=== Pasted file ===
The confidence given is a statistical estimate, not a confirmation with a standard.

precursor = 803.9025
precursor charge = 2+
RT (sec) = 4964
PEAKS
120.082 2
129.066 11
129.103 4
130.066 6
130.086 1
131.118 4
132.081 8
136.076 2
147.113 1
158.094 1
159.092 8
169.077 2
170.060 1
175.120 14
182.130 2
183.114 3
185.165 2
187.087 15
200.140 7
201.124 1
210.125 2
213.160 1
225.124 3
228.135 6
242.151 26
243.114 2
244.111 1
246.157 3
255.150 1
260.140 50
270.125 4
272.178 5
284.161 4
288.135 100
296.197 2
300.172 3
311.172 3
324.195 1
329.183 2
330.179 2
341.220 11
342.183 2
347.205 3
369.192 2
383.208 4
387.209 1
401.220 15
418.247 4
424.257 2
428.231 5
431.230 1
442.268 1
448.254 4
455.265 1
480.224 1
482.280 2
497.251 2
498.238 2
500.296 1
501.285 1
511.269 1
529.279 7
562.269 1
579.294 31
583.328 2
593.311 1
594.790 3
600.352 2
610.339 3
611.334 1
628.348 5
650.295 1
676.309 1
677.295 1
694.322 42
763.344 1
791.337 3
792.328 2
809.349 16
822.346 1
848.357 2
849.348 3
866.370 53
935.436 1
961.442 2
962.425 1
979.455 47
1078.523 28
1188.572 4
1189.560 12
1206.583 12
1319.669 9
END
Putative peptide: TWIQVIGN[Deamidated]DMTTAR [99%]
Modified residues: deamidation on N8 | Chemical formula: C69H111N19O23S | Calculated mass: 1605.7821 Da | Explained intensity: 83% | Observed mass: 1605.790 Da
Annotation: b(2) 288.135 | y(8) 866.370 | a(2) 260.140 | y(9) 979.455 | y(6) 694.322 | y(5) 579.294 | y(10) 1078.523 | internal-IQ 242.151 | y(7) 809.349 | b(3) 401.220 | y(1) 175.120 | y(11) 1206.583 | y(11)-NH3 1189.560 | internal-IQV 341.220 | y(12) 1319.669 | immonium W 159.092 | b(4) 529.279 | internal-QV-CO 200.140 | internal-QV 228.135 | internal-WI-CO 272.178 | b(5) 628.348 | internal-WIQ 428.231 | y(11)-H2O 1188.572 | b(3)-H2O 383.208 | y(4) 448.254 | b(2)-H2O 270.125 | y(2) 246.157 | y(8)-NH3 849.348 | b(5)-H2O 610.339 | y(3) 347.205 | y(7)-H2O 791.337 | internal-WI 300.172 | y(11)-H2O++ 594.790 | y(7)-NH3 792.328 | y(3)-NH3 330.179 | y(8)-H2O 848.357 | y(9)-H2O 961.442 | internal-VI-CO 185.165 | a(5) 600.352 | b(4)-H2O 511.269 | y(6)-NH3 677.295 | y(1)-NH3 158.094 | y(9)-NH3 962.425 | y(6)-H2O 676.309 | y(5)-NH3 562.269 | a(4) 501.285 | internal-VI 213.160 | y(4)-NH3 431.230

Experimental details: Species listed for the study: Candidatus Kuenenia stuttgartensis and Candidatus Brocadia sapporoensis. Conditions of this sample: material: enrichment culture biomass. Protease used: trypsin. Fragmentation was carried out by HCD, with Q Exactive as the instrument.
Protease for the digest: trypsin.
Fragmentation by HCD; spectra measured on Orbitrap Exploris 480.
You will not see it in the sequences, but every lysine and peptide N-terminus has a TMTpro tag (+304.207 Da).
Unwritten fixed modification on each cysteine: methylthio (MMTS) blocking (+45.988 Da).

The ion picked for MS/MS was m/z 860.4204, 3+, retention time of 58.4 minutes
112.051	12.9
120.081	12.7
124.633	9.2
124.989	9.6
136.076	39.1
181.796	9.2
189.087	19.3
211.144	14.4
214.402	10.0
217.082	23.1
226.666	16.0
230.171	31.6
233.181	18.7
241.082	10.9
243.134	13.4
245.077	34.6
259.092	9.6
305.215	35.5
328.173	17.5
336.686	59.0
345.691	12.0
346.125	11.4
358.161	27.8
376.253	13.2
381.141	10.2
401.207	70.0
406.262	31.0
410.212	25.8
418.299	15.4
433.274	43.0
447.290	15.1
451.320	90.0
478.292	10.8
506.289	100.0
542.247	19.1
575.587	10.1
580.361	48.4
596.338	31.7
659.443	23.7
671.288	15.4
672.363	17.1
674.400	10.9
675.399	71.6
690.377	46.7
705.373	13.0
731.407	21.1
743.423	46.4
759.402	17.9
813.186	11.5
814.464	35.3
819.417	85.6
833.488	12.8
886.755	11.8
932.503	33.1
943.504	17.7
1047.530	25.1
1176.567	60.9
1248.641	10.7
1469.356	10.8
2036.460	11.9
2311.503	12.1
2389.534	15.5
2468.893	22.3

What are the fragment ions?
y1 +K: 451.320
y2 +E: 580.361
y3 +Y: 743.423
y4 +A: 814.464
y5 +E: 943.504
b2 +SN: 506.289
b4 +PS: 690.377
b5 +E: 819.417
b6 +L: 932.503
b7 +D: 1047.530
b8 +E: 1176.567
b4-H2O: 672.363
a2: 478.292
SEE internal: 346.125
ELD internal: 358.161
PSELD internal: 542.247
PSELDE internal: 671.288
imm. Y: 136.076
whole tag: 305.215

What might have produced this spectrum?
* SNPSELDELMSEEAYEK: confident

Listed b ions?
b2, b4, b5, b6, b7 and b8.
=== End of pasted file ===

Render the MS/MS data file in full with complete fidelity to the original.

The confidence given is a statistical estimate, not a confirmation with a standard.

precursor = 803.9025
precursor charge = 2+
RT (sec) = 4964
PEAKS
120.082 2
129.066 11
129.103 4
130.066 6
130.086 1
131.118 4
132.081 8
136.076 2
147.113 1
158.094 1
159.092 8
169.077 2
170.060 1
175.120 14
182.130 2
183.114 3
185.165 2
187.087 15
200.140 7
201.124 1
210.125 2
213.160 1
225.124 3
228.135 6
242.151 26
243.114 2
244.111 1
246.157 3
255.150 1
260.140 50
270.125 4
272.178 5
284.161 4
288.135 100
296.197 2
300.172 3
311.172 3
324.195 1
329.183 2
330.179 2
341.220 11
342.183 2
347.205 3
369.192 2
383.208 4
387.209 1
401.220 15
418.247 4
424.257 2
428.231 5
431.230 1
442.268 1
448.254 4
455.265 1
480.224 1
482.280 2
497.251 2
498.238 2
500.296 1
501.285 1
511.269 1
529.279 7
562.269 1
579.294 31
583.328 2
593.311 1
594.790 3
600.352 2
610.339 3
611.334 1
628.348 5
650.295 1
676.309 1
677.295 1
694.322 42
763.344 1
791.337 3
792.328 2
809.349 16
822.346 1
848.357 2
849.348 3
866.370 53
935.436 1
961.442 2
962.425 1
979.455 47
1078.523 28
1188.572 4
1189.560 12
1206.583 12
1319.669 9
END
Putative peptide: TWIQVIGN[Deamidated]DMTTAR [99%]
Modified residues: deamidation on N8 | Chemical formula: C69H111N19O23S | Calculated mass: 1605.7821 Da | Explained intensity: 83% | Observed mass: 1605.790 Da
Annotation: b(2) 288.135 | y(8) 866.370 | a(2) 260.140 | y(9) 979.455 | y(6) 694.322 | y(5) 579.294 | y(10) 1078.523 | internal-IQ 242.151 | y(7) 809.349 | b(3) 401.220 | y(1) 175.120 | y(11) 1206.583 | y(11)-NH3 1189.560 | internal-IQV 341.220 | y(12) 1319.669 | immonium W 159.092 | b(4) 529.279 | internal-QV-CO 200.140 | internal-QV 228.135 | internal-WI-CO 272.178 | b(5) 628.348 | internal-WIQ 428.231 | y(11)-H2O 1188.572 | b(3)-H2O 383.208 | y(4) 448.254 | b(2)-H2O 270.125 | y(2) 246.157 | y(8)-NH3 849.348 | b(5)-H2O 610.339 | y(3) 347.205 | y(7)-H2O 791.337 | internal-WI 300.172 | y(11)-H2O++ 594.790 | y(7)-NH3 792.328 | y(3)-NH3 330.179 | y(8)-H2O 848.357 | y(9)-H2O 961.442 | internal-VI-CO 185.165 | a(5) 600.352 | b(4)-H2O 511.269 | y(6)-NH3 677.295 | y(1)-NH3 158.094 | y(9)-NH3 962.425 | y(6)-H2O 676.309 | y(5)-NH3 562.269 | a(4) 501.285 | internal-VI 213.160 | y(4)-NH3 431.230

Experimental details: Species listed for the study: Candidatus Kuenenia stuttgartensis and Candidatus Brocadia sapporoensis. Conditions of this sample: material: enrichment culture biomass. Protease used: trypsin. Fragmentation was carried out by HCD, with Q Exactive as the instrument.
Protease for the digest: trypsin.
Fragmentation by HCD; spectra measured on Orbitrap Exploris 480.
You will not see it in the sequences, but every lysine and peptide N-terminus has a TMTpro tag (+304.207 Da).
Unwritten fixed modification on each cysteine: methylthio (MMTS) blocking (+45.988 Da).

The ion picked for MS/MS was m/z 860.4204, 3+, retention time of 58.4 minutes
112.051	12.9
120.081	12.7
124.633	9.2
124.989	9.6
136.076	39.1
181.796	9.2
189.087	19.3
211.144	14.4
214.402	10.0
217.082	23.1
226.666	16.0
230.171	31.6
233.181	18.7
241.082	10.9
243.134	13.4
245.077	34.6
259.092	9.6
305.215	35.5
328.173	17.5
336.686	59.0
345.691	12.0
346.125	11.4
358.161	27.8
376.253	13.2
381.141	10.2
401.207	70.0
406.262	31.0
410.212	25.8
418.299	15.4
433.274	43.0
447.290	15.1
451.320	90.0
478.292	10.8
506.289	100.0
542.247	19.1
575.587	10.1
580.361	48.4
596.338	31.7
659.443	23.7
671.288	15.4
672.363	17.1
674.400	10.9
675.399	71.6
690.377	46.7
705.373	13.0
731.407	21.1
743.423	46.4
759.402	17.9
813.186	11.5
814.464	35.3
819.417	85.6
833.488	12.8
886.755	11.8
932.503	33.1
943.504	17.7
1047.530	25.1
1176.567	60.9
1248.641	10.7
1469.356	10.8
2036.460	11.9
2311.503	12.1
2389.534	15.5
2468.893	22.3

What are the fragment ions?
y1 +K: 451.320
y2 +E: 580.361
y3 +Y: 743.423
y4 +A: 814.464
y5 +E: 943.504
b2 +SN: 506.289
b4 +PS: 690.377
b5 +E: 819.417
b6 +L: 932.503
b7 +D: 1047.530
b8 +E: 1176.567
b4-H2O: 672.363
a2: 478.292
SEE internal: 346.125
ELD internal: 358.161
PSELD internal: 542.247
PSELDE internal: 671.288
imm. Y: 136.076
whole tag: 305.215

What might have produced this spectrum?
* SNPSELDELMSEEAYEK: confident

Listed b ions?
b2, b4, b5, b6, b7 and b8.